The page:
Time is divided by geologists according to marked shifts in the Earth’s state. Human activity has clearly altered the land surface, oceans and atmosphere, and re-ordered life on Earth. This suggests that the planet has entered a new human-dominated geological epoch, called the Anthropocene.
However there has been significant scientific debate concerning exactly when this epoch began. We argue, in a new paper in Nature, that the Anthropocene began with the irreversible exchange of species between the New and Old Worlds following the 1492 arrival of Europeans in the Americas. The resulting global networks of trade led to a rapid, repeated, cross-ocean exchange of species, which is without precedent in Earth’s history. It provides an unambiguous event after which the impacts of human activity became global and set Earth on a new trajectory.
Defining the beginning of the Anthropocene as a formal geologic unit of time requires two requirements to be met. First, that there is evidence of long-term changes to the Earth as a global system. Second, that there is a marker of a global event that can be dated in layers of rock, sediment from the ocean floor, or ancient glacier ice. This marker is called a Global Stratotype Section and Point (GSSP), also known as a “golden spike”. GSSPs have been used to define geological time for the past 600m years.
In our research we found that most previously proposed Anthropocene start dates, including the earliest detectable human impacts through farming and historic events such as the start of the industrial revolution, should be rejected. They are not based on a globally synchronous markers and may not be permanent changes that could still be seen in a few million years – the time span of a typical epoch.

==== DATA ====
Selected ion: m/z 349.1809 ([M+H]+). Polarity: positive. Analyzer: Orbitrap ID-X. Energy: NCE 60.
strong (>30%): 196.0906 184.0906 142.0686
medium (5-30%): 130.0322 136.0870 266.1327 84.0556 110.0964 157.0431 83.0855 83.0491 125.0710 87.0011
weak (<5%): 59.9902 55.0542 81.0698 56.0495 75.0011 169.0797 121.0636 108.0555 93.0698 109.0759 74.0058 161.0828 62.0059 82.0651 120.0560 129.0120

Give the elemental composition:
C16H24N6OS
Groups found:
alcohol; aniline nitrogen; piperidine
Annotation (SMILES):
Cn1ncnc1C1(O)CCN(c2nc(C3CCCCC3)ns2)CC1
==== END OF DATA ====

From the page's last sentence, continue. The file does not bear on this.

We found only two GSSP dates that fit. There was the 1610 Orbis (Latin for “world”) spike, when the impacts of the collision of the New and Old Worlds a century earlier were first felt globally. The species exchange between the Old and New Worlds is noted in the fossil record at this time, coupled with a marked drop in atmospheric carbon dioxide, centred on 1610. Then there was the 1964 Bomb Spike, the peak in radionuclide fallout from nuclear weapons testing, which is coincident with the acceleration of very recent global environmental changes.
While both GSSP dates appear to adhere to the criteria for the beginning of the Anthropocene, we suggest that overall, 1610 is the strongest contender.
Unintended consequences of the European invasion
A drop in CO2, centred on 1610, was a result of European arrival in the Americas. This arrival led to the deaths of around 50m indigenous people, most within a few decades of the 16th century and mostly due to smallpox. The resulting near-cessation of farming across a continent and re-growth of Latin American forests and other vegetation removed enough carbon dioxide from the atmosphere to produce a pronounced dip in CO2 seen in Antarctic ice core records.
The decline in carbon dioxide fits the formal requirement of a dated global environmental change that is captured and preserved in natural material. The irreversible exchange of species fits the other requirement of evidence of long-lasting changes to the Earth. For example, fossil pollen of maize, a Latin American species, first appears in marine sediment in Europe in 1600, becoming common over subsequent centuries.
In geological terms the 1610 drop in atmospheric carbon dioxide is also associated with the coolest period of the Little Ice Age – a period between about 1300 and 1870 when North America and Europe experienced colder winters – when many changes occurred in geological deposits worldwide. The boundary therefore also marks Earth’s last globally synchronous cool moment before the onset of the long-term global warmth of the Anthropocene.